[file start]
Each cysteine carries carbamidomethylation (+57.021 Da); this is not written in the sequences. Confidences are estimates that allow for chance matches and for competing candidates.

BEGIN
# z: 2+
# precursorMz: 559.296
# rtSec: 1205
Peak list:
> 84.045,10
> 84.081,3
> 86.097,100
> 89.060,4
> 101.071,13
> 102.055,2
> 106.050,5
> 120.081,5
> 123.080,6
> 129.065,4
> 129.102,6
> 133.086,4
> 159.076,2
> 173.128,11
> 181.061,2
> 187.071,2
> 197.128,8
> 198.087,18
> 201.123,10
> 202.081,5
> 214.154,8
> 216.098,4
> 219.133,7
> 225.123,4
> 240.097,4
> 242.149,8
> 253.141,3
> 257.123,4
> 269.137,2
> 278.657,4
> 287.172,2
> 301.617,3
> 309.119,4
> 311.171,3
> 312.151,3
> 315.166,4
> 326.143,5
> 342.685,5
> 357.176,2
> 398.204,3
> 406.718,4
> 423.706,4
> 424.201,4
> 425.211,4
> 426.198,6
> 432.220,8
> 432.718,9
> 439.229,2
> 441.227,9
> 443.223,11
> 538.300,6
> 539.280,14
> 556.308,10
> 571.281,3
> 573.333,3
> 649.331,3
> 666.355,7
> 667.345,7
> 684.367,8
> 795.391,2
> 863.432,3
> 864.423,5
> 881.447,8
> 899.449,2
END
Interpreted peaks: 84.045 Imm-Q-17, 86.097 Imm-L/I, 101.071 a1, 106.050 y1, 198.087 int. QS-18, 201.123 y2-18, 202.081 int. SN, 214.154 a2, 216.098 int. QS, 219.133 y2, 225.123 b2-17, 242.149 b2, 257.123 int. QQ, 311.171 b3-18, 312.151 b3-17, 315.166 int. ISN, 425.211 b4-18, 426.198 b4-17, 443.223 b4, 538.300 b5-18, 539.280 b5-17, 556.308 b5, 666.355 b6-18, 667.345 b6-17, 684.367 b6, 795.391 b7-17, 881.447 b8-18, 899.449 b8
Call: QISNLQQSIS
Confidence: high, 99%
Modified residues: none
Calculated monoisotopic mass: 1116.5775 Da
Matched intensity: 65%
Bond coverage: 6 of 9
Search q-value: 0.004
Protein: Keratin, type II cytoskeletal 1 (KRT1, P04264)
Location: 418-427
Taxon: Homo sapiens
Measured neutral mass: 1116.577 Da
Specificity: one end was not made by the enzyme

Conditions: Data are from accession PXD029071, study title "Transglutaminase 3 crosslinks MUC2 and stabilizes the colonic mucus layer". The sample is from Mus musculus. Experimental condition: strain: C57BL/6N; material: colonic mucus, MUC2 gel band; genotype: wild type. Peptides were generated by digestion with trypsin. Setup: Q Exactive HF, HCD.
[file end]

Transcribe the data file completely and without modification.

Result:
Each cysteine carries carbamidomethylation (+57.021 Da); this is not written in the sequences. Confidences are estimates that allow for chance matches and for competing candidates.

BEGIN
# z: 2+
# precursorMz: 559.296
# rtSec: 1205
Peak list:
> 84.045,10
> 84.081,3
> 86.097,100
> 89.060,4
> 101.071,13
> 102.055,2
> 106.050,5
> 120.081,5
> 123.080,6
> 129.065,4
> 129.102,6
> 133.086,4
> 159.076,2
> 173.128,11
> 181.061,2
> 187.071,2
> 197.128,8
> 198.087,18
> 201.123,10
> 202.081,5
> 214.154,8
> 216.098,4
> 219.133,7
> 225.123,4
> 240.097,4
> 242.149,8
> 253.141,3
> 257.123,4
> 269.137,2
> 278.657,4
> 287.172,2
> 301.617,3
> 309.119,4
> 311.171,3
> 312.151,3
> 315.166,4
> 326.143,5
> 342.685,5
> 357.176,2
> 398.204,3
> 406.718,4
> 423.706,4
> 424.201,4
> 425.211,4
> 426.198,6
> 432.220,8
> 432.718,9
> 439.229,2
> 441.227,9
> 443.223,11
> 538.300,6
> 539.280,14
> 556.308,10
> 571.281,3
> 573.333,3
> 649.331,3
> 666.355,7
> 667.345,7
> 684.367,8
> 795.391,2
> 863.432,3
> 864.423,5
> 881.447,8
> 899.449,2
END
Interpreted peaks: 84.045 Imm-Q-17, 86.097 Imm-L/I, 101.071 a1, 106.050 y1, 198.087 int. QS-18, 201.123 y2-18, 202.081 int. SN, 214.154 a2, 216.098 int. QS, 219.133 y2, 225.123 b2-17, 242.149 b2, 257.123 int. QQ, 311.171 b3-18, 312.151 b3-17, 315.166 int. ISN, 425.211 b4-18, 426.198 b4-17, 443.223 b4, 538.300 b5-18, 539.280 b5-17, 556.308 b5, 666.355 b6-18, 667.345 b6-17, 684.367 b6, 795.391 b7-17, 881.447 b8-18, 899.449 b8
Call: QISNLQQSIS
Confidence: high, 99%
Modified residues: none
Calculated monoisotopic mass: 1116.5775 Da
Matched intensity: 65%
Bond coverage: 6 of 9
Search q-value: 0.004
Protein: Keratin, type II cytoskeletal 1 (KRT1, P04264)
Location: 418-427
Taxon: Homo sapiens
Measured neutral mass: 1116.577 Da
Specificity: one end was not made by the enzyme

Conditions: Data are from accession PXD029071, study title "Transglutaminase 3 crosslinks MUC2 and stabilizes the colonic mucus layer". The sample is from Mus musculus. Experimental condition: strain: C57BL/6N; material: colonic mucus, MUC2 gel band; genotype: wild type. Peptides were generated by digestion with trypsin. Setup: Q Exactive HF, HCD.